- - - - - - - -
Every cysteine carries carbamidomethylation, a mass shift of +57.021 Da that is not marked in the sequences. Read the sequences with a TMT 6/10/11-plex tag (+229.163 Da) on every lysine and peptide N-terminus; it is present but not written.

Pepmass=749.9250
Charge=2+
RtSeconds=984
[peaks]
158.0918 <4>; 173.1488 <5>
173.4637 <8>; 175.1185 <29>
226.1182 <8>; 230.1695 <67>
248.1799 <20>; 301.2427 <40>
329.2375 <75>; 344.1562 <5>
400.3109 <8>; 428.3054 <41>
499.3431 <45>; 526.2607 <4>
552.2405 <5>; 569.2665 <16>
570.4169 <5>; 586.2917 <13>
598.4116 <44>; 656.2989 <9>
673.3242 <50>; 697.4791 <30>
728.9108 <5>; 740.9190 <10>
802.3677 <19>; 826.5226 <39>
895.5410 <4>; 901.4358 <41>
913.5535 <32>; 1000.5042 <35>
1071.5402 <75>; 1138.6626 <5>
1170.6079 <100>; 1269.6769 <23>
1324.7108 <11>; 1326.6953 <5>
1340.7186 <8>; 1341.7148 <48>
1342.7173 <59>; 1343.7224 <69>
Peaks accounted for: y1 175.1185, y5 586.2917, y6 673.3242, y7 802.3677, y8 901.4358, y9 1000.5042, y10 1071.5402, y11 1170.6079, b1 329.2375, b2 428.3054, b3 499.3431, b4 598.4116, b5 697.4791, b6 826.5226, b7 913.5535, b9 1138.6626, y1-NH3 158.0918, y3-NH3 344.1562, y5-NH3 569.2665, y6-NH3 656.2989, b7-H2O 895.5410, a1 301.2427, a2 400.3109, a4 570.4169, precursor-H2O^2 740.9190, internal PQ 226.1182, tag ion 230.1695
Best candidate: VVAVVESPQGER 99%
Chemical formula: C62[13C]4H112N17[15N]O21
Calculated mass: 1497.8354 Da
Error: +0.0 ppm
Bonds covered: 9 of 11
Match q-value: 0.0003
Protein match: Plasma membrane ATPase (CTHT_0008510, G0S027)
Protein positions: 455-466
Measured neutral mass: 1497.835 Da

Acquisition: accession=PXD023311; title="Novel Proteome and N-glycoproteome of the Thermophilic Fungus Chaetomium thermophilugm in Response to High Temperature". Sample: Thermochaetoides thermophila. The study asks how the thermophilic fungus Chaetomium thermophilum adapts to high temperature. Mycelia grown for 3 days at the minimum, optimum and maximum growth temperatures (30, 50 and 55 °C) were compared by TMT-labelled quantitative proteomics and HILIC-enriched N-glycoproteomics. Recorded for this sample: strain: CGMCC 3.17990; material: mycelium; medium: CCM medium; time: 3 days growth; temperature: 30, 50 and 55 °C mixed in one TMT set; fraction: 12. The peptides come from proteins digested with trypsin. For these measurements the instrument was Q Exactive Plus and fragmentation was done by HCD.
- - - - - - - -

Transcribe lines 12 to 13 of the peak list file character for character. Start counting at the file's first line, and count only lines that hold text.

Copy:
499.3431 <45>; 526.2607 <4>
552.2405 <5>; 569.2665 <16>